DETROIT — Ultrasonic welding, a high-tech manufacturing process used in the aerospace and medical industries, is helping ensure high quality for the new Cadillac ELR extended-range electric luxury coupe that goes on sale in North America in early 2014.
Ultrasonic welding’s key advantage is exceptional and predictable quality and performance from one battery pack to the next. Every ELR battery, for example, has close to 200 ultrasonic welds. Each is required to meet stringent quality requirements, enabling Cadillac to offer an eight-year/100,000-mile battery system warranty.
Short cycle times, low capital costs, and manufacturing flexibility through the use of automation are other advantages of ultrasonic welding.
“Ultrasonic welding is a far superior joining technology in applications where it can be deployed,” said Jay Baron, president and CEO of the Center for Automotive Research in Ann Arbor. “Cadillac’s innovative process will produce batteries with superior quality compared with traditional methods — and do it more efficiently. This is one example of technology development that is becoming pervasive in today’s world class vehicles.”
General Motors’ Brownstown Battery Assembly plant near Detroit uses ultrasonic welding to join metal electrode tabs on ELR’s advanced 16.5-kWh lithium-ion battery system, and does it with a proprietary quality monitoring process. Brownstown uses an automated system to execute millions of these welds each year.
Ultrasonic welding uses specialized tools called an anvil and horn to apply rapid mechanical vibrations to the battery’s copper and aluminum electrodes. This creates heat through friction, resulting in a weld that does not require melting-point temperatures or joining material such as adhesives, soldering, or fasteners.
An integrated camera vision system is used to shoot a reference image of the weld area prior to the operation to achieve pinpoint accuracy. Quality operators check electrode tabs before and after welding, and the system monitors dozens of signal processing features during each weld.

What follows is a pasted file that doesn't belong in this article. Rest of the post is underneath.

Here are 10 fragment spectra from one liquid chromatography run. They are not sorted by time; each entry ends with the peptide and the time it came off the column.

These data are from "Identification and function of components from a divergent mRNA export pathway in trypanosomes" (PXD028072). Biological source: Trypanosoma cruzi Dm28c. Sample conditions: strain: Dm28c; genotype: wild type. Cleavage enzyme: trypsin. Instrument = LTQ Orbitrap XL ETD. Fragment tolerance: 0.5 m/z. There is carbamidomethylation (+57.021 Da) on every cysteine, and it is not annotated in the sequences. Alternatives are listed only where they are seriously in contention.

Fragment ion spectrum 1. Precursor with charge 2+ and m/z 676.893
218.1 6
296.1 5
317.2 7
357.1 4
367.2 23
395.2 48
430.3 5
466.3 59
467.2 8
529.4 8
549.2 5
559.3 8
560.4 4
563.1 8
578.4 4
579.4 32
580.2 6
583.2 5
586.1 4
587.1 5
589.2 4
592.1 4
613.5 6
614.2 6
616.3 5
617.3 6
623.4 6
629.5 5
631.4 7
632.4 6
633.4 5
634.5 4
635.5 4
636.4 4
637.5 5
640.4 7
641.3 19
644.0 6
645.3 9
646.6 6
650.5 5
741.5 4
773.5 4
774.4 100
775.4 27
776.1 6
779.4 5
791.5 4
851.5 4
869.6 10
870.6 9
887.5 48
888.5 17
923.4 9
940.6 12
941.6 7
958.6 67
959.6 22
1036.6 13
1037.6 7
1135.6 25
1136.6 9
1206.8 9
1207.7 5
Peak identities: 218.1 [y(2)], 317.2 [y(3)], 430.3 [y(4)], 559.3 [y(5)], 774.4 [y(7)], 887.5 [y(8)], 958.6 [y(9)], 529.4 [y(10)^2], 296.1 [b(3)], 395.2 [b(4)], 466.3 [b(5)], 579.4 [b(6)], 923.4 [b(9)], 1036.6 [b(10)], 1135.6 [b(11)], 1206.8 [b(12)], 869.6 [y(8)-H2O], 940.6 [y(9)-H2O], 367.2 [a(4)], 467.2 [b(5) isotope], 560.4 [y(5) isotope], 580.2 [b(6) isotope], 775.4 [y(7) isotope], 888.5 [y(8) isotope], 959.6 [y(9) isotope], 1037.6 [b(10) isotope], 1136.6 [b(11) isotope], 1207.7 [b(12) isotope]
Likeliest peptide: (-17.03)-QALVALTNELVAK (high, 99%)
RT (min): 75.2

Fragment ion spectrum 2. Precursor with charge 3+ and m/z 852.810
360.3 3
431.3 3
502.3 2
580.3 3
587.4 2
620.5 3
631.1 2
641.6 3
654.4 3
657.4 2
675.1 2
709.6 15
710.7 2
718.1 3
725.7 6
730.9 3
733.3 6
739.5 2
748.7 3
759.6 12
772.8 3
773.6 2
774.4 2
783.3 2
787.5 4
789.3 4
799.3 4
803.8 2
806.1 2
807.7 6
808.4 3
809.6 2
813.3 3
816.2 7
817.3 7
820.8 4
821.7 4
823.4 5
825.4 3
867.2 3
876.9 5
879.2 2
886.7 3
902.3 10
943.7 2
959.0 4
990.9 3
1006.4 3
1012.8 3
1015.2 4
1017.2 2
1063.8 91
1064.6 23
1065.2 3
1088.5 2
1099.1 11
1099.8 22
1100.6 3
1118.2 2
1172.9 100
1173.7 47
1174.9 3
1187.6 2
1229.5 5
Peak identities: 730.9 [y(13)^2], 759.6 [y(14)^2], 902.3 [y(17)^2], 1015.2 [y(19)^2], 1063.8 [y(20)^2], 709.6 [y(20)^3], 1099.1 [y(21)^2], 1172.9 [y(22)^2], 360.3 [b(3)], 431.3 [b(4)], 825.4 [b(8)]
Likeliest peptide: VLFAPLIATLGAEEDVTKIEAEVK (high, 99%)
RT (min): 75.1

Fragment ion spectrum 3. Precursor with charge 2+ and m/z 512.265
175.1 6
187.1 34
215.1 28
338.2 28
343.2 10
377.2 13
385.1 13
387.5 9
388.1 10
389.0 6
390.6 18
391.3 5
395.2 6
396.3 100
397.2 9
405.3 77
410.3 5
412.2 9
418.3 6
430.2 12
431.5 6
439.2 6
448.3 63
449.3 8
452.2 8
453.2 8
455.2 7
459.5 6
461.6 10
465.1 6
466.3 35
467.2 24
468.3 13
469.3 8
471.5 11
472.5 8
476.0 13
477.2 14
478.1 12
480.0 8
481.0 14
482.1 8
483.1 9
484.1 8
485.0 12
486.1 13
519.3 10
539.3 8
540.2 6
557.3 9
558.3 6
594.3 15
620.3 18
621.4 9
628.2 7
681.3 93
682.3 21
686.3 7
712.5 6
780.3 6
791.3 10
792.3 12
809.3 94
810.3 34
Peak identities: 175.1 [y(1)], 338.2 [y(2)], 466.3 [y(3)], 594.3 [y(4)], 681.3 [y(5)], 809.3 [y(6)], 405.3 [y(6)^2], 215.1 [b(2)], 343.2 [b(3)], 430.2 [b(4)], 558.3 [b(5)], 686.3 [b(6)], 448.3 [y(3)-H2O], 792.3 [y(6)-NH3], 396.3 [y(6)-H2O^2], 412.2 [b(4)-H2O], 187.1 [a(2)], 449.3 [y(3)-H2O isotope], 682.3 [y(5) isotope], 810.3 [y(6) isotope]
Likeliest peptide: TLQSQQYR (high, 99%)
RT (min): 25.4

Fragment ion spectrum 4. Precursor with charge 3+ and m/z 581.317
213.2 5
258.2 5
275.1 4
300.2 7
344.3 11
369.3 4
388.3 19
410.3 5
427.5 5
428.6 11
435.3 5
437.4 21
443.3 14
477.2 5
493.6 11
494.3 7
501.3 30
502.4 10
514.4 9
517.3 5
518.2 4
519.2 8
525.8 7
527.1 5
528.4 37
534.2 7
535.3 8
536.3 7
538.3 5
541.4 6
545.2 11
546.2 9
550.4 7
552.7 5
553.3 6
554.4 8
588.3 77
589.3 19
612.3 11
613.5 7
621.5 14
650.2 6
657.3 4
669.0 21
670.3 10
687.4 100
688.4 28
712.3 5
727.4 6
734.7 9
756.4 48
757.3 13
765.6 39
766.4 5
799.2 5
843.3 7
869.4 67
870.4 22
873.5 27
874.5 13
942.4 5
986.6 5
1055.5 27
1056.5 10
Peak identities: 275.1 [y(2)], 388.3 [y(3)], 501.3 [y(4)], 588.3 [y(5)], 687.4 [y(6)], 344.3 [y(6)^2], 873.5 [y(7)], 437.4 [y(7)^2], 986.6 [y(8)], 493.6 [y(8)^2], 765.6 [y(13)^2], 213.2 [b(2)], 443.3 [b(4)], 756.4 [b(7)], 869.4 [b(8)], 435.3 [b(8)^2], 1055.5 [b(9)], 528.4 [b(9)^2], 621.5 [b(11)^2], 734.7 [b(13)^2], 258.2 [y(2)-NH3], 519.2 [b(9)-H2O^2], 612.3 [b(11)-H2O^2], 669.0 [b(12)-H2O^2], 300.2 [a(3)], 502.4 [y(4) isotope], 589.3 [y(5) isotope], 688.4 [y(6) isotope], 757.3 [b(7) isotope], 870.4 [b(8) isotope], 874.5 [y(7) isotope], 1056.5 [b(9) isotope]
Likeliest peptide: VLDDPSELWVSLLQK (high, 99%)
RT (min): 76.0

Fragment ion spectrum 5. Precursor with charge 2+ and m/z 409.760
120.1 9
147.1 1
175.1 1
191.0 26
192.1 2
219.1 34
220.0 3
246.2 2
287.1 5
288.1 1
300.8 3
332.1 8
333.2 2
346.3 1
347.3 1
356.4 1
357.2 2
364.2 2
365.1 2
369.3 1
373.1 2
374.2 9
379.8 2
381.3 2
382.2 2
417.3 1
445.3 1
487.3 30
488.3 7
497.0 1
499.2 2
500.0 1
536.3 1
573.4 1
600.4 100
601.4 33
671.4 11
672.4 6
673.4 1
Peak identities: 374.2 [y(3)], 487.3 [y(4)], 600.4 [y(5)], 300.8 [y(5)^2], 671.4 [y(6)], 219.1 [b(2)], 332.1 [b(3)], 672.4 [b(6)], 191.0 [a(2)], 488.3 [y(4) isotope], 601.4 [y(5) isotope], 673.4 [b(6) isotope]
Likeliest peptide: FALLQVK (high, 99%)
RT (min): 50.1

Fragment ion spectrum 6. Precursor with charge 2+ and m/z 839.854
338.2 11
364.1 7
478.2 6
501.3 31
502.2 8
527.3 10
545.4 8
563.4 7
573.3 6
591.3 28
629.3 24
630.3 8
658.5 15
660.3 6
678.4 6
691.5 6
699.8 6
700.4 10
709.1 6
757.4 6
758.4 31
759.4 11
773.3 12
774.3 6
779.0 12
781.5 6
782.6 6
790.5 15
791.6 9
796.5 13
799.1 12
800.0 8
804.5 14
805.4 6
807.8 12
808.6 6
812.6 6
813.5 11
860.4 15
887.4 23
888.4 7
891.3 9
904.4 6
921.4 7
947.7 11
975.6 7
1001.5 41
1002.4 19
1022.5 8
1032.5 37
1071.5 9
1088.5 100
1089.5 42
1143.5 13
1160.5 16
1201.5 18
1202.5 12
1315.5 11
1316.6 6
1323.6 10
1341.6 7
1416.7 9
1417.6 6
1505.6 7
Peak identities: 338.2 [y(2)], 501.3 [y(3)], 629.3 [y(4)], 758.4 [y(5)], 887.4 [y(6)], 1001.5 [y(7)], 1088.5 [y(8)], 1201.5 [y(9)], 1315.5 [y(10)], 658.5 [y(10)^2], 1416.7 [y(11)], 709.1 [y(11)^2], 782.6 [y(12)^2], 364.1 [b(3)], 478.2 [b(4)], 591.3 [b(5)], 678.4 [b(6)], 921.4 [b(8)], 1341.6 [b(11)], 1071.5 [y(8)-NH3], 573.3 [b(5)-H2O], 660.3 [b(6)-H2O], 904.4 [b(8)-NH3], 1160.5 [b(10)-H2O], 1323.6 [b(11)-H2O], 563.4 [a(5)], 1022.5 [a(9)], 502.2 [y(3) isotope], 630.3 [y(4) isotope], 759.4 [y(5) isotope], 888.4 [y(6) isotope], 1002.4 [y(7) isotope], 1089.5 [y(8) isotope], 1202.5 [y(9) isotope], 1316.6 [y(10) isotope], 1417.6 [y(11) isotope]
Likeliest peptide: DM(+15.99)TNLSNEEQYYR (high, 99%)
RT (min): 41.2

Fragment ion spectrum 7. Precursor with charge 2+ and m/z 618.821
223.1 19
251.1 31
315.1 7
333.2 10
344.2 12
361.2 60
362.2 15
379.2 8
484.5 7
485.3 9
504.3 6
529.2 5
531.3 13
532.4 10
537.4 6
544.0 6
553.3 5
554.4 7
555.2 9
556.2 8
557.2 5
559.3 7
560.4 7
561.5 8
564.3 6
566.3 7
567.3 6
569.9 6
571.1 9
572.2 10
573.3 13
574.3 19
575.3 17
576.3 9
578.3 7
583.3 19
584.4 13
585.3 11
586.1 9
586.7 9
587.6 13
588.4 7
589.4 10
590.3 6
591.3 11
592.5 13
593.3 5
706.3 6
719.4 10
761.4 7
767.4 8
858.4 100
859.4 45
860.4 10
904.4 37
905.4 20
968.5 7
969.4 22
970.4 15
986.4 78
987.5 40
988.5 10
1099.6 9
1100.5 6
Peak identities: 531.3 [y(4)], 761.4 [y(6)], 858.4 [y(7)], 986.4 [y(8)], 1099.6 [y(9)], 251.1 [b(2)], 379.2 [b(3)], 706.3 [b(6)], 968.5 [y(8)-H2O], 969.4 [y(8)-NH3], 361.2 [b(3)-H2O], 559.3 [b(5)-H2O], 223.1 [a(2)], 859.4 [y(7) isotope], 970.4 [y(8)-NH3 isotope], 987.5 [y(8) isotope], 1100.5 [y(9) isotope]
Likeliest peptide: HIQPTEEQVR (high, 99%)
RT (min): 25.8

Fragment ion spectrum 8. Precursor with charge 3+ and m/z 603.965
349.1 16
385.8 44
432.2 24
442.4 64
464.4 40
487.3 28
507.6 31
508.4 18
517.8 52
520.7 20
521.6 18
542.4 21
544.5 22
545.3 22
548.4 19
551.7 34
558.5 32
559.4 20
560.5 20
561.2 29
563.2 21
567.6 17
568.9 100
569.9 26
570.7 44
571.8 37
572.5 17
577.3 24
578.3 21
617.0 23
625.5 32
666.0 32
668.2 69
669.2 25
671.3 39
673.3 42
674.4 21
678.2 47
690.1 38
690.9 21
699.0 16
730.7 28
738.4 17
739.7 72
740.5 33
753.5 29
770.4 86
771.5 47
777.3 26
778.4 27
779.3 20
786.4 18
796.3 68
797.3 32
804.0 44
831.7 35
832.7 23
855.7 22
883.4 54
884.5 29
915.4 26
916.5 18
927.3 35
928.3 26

The battery-specific welding process is a result of collaboration among General Motors’ Manufacturing Systems Research Lab and Advanced Propulsion Center and the Brownstown plant. GM first applied the process on the award-winning Chevrolet Volt — an extended-range electric vehicle — and further refined it for ELR.
“This effort is an outstanding example of teamwork between research and manufacturing engineering,” said Catherine Clegg, GM vice president of global manufacturing engineering. “It has helped integrate the use of highly technical, complex technology into a sustainable manufacturing process, which means we can consistently deliver high-quality batteries to our customers for the Cadillac ELR.”
The ELR’s T-shaped battery pack is located along the centerline of the vehicle, between the front and rear wheels for optimal weight distribution. The 5.5-foot-long, 435-pound pack supplies energy to an advanced electric drive unit capable of 295 lb-ft of instant torque to propel the vehicle. Using only the energy stored in the battery, the ELR will deliver a GM-estimated range of about 35 miles of pure electric driving, depending on terrain, driving techniques, and temperature.
Charging the ELR’s battery can be done with a 120V electrical outlet or a dedicated 240V charging station. The vehicle can be completely recharged in about 4.5 hours using a 240V outlet, depending on the outside temperature.
The Cadillac ELR is built at GM’s Detroit-Hamtramck Assembly Plant, one of the few high-volume electric vehicle manufacturing facilities based in the U.S. Its battery pack is built from cell to pack at Brownstown and shipped to Detroit-Hamtramck for assembly into the vehicle.